Service members from U.N. Command, Combined Forces Command and U.S. Forces Korea work during the 11-day Ulchi Freedom Shield exercise in South Korea, Aug. 22, 2022.

Service members from U.N. Command, Combined Forces Command and U.S. Forces Korea work during the 11-day Ulchi Freedom Shield exercise in South Korea, Aug. 22, 2022. (South Korea Ministry of National Defense)

CAMP HUMPHREYS, South Korea — American and South Korean forces on Monday commenced the second phase of their largest joint exercise in five years, marking another milestone in Seoul’s attempts to take wartime control of its military.

Ulchi Freedom Shield, the 11-day military drill ending Thursday, has entered the “counterattack operations” phase, a South Korean Ministry of National Defense official told Stars and Stripes by phone Monday.

The second phase aims “to ensure [South Korea’s] safety in response to enemy attacks,” the ministry official said.

North Korea condemns the exercises as rehearsals for invasions of its territory; U.S. and South Korean military chiefs say they are preparations for defense against a North Korean attack.

The communist regime has made preparations for its first nuclear weapons test since 2017, U.S. and South Korean defense officials warned since July.

The training sites, troop numbers and other details have not been publicly disclosed by the United States and South Korean military. U.S. Forces Korea, the military command responsible for the roughly 28,500 troops on the peninsula, has said it does not comment on ongoing training as a matter of policy.

Military units are taking part in field exercises and in computer simulations “all over the country,” the ministry official said.

South Korean officials customarily speak to the media under the condition of anonymity.

Media access to Ulchi Freedom Shield has been scant. Publicly released information has been limited to a few news releases and photographs of USFK commander Gen. Paul LaCamera and Defense Minister Lee Jong-sup discussing the operations at a command bunker near Seoul.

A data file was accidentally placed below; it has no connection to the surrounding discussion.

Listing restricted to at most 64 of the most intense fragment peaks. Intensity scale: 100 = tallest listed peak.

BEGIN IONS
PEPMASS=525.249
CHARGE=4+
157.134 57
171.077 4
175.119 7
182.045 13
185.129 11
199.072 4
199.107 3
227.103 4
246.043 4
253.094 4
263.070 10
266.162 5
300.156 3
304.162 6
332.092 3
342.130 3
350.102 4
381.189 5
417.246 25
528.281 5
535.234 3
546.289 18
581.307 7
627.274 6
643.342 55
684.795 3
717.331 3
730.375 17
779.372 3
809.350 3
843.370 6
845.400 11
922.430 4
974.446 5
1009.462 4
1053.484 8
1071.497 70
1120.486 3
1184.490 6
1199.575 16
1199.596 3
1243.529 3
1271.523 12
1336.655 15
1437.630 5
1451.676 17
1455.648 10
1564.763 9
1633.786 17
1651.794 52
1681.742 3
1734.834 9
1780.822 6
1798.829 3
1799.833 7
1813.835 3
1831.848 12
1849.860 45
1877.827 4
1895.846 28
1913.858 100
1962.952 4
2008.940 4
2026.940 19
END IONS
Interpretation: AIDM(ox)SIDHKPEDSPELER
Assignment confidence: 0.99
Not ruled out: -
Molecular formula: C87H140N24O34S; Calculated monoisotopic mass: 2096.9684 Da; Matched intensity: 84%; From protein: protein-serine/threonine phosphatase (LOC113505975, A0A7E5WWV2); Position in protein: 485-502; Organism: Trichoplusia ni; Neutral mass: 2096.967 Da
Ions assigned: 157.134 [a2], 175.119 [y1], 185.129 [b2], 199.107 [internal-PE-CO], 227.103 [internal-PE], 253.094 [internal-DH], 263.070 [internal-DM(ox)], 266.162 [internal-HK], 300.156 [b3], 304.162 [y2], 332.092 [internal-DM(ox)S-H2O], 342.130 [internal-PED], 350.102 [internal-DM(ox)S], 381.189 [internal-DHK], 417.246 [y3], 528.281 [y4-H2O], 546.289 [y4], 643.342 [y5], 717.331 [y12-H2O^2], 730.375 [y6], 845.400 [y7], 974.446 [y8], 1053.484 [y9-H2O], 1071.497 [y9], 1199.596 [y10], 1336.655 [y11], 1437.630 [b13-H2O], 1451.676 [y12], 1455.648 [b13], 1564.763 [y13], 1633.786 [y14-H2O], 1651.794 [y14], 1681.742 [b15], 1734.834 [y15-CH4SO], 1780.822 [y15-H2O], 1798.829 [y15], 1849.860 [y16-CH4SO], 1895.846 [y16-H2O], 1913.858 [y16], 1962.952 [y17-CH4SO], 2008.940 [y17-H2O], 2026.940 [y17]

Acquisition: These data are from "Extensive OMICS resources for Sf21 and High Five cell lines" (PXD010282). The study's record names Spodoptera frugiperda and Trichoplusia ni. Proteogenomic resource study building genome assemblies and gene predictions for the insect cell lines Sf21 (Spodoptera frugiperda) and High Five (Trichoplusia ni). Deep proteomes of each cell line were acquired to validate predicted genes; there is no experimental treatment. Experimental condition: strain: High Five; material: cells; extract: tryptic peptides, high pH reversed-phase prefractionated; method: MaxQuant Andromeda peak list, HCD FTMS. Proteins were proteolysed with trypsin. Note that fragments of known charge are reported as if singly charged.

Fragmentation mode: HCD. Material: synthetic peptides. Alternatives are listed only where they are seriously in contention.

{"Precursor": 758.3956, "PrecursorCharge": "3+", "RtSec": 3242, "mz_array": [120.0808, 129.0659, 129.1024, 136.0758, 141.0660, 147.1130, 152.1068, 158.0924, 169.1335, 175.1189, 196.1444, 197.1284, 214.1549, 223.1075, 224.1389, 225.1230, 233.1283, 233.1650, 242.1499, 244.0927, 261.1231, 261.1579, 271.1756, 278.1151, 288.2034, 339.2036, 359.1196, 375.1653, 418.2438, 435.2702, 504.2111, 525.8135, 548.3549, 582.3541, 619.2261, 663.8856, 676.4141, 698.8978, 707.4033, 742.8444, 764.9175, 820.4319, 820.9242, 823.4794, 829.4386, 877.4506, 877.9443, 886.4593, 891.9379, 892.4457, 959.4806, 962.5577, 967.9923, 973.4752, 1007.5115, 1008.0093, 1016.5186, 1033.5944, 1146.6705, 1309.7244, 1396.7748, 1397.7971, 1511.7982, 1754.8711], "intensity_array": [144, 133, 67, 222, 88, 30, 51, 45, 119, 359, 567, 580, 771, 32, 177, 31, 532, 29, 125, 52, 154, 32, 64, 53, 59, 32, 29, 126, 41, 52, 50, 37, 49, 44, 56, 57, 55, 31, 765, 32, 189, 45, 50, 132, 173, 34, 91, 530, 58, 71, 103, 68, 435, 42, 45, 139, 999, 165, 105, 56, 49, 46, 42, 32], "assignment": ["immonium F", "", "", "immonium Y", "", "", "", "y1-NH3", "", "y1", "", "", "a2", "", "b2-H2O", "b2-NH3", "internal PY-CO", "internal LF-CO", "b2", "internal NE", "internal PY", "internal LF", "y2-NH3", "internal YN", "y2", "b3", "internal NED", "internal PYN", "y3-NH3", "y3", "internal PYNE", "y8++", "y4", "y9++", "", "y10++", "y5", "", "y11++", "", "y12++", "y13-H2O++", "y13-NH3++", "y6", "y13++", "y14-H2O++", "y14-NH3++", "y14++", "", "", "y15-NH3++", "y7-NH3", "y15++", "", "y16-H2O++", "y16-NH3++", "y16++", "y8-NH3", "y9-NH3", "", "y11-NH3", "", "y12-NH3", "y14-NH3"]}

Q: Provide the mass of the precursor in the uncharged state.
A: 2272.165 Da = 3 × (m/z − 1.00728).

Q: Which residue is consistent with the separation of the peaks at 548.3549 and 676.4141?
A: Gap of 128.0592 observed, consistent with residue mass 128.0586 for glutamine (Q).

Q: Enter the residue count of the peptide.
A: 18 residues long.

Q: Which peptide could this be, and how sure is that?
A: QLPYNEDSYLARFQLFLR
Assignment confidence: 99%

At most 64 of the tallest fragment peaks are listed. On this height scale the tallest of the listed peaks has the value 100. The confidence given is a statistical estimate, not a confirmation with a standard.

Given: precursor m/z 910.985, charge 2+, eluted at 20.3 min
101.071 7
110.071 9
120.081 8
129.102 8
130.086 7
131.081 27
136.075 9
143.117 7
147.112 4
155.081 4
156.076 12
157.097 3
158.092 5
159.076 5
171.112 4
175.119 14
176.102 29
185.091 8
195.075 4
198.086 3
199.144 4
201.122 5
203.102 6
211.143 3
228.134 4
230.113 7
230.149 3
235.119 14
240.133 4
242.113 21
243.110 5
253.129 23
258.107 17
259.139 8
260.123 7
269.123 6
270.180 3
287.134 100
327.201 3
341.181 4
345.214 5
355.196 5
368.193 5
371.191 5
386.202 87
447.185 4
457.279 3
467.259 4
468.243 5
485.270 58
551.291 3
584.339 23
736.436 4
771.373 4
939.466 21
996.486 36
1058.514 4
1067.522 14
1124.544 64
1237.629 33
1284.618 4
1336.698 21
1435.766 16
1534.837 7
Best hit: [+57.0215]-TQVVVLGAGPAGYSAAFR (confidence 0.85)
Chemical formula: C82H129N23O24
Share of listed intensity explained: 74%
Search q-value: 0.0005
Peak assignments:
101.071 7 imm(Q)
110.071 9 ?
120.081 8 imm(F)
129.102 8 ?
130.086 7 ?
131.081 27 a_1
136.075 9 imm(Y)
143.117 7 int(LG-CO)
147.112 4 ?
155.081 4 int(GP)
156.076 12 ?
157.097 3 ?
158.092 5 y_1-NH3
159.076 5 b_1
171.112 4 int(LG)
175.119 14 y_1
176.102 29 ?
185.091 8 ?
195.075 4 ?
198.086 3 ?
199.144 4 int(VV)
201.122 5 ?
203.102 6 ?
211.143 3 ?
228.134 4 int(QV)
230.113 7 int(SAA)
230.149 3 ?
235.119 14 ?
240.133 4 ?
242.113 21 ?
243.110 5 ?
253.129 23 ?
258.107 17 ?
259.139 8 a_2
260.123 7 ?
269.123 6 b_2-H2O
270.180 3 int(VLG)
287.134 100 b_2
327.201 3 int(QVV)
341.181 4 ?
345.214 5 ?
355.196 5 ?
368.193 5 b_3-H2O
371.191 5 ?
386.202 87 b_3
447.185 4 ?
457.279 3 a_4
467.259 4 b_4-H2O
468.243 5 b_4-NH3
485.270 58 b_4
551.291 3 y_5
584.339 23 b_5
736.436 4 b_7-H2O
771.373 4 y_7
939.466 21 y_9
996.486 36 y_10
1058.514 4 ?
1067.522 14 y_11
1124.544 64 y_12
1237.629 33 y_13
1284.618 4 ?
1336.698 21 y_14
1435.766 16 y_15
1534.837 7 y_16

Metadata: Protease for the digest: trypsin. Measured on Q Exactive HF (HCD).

Information about the counterattack training is unavailable, but in previous exercises the two allies have focused on a central theme, said Yang Uk, an associate research fellow at the Asan Institute for Policy Studies in Seoul.

“It could be a limited attack or a full-scale attack” from an adversary, he told Stars and Stripes by phone Monday. “There’s many aspects to war that you cannot train for all at once; each year, you have to specify and have a theme.”

By focusing on a central theme, the military can train for several versions of that scenario, he said.

Yang said this year’s exercise is “really important” and its theme is likely related to South Korea’s overall defense capabilities.

Exercises like Ulchi Freedom Shield are one of many requirements South Korea’s military must satisfy for the U.S. to relinquish its wartime authority, according to the numerous, evolving bilateral agreements spanning several presidential administrations, including most recently between Defense Secretary Lloyd Austin and his South Korean counterpart, Suh Wook, in 2021.

Seoul retains control of its military in peacetime; however, that authority will be superseded by Washington in the event of war.

South Korea’s military has been undergoing a decades-long evaluation by its U.S. counterpart for more autonomy. USFK announced in a news release Aug. 23 that a South Korean army general would lead the large-scale exercise alongside the command’s chief for the first time, one of the requirements set out by the defense leaders from both countries.

The exercise was suspended after 2017, when then-President Donald Trump and then-South Korean President Moon Jae-in negotiated with North Korean leader Kim Jong Un for denuclearization.

That suspension was lifted when South Korean President Yoon Suk Yeol took office in May after campaigning for stronger military ties with the U.S.

David Choi is based in South Korea and reports on the U.S. military and foreign policy. He served in the U.S. Army and California Army National Guard. He graduated from the University of California, Los Angeles.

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